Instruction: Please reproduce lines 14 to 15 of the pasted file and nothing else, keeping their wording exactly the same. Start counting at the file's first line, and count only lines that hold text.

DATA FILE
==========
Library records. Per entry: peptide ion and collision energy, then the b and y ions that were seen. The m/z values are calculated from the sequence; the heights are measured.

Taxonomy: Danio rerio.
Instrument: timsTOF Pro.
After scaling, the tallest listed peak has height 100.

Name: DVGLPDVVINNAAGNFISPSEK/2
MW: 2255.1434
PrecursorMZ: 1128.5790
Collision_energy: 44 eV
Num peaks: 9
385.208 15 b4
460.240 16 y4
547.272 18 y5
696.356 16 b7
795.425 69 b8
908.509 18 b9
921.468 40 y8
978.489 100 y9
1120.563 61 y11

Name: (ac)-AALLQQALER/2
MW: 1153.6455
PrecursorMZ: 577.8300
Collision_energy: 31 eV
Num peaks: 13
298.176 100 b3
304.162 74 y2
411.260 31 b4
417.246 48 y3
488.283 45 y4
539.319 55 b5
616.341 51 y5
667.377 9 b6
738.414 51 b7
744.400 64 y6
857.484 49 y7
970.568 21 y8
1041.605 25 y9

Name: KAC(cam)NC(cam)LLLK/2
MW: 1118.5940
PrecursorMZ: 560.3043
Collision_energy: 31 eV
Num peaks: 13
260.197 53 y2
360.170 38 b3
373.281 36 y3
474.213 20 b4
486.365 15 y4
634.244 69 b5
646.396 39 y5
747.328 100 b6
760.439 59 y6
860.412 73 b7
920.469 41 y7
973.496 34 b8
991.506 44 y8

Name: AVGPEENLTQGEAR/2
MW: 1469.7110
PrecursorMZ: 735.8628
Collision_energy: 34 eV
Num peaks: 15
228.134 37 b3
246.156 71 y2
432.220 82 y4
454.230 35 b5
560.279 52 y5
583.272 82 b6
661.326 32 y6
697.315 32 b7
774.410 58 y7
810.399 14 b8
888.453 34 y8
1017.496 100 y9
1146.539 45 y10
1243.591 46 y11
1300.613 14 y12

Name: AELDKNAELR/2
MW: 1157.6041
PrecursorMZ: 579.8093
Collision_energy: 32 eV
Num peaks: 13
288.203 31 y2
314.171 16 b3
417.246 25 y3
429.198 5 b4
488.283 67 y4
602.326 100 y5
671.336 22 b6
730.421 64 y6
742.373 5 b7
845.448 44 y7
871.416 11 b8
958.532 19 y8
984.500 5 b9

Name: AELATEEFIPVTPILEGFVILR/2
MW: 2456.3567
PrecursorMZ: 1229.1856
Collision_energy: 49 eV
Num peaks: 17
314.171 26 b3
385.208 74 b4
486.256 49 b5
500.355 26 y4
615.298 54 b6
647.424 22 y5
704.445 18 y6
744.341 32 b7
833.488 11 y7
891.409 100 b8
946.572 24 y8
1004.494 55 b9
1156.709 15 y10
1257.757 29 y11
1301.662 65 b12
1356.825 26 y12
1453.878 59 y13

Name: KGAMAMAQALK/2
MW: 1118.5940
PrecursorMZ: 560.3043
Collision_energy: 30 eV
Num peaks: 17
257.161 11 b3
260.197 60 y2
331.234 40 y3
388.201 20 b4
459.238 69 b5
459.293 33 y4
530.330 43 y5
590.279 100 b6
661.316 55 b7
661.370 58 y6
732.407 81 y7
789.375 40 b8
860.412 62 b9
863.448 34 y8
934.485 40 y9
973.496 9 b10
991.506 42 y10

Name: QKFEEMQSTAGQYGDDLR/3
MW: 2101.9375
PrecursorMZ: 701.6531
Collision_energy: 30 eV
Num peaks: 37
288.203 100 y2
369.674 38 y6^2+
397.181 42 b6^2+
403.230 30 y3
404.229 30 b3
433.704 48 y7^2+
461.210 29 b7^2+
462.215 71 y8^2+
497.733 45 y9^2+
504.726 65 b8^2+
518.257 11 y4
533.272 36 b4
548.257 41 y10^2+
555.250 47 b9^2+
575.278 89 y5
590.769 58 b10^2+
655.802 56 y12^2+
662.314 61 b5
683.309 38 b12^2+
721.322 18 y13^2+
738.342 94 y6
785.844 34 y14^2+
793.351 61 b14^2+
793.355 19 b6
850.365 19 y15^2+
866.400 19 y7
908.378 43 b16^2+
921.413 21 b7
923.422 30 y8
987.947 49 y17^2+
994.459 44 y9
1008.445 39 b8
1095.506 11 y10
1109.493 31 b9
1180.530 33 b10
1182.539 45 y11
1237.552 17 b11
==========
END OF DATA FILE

795.425 69 b8
908.509 18 b9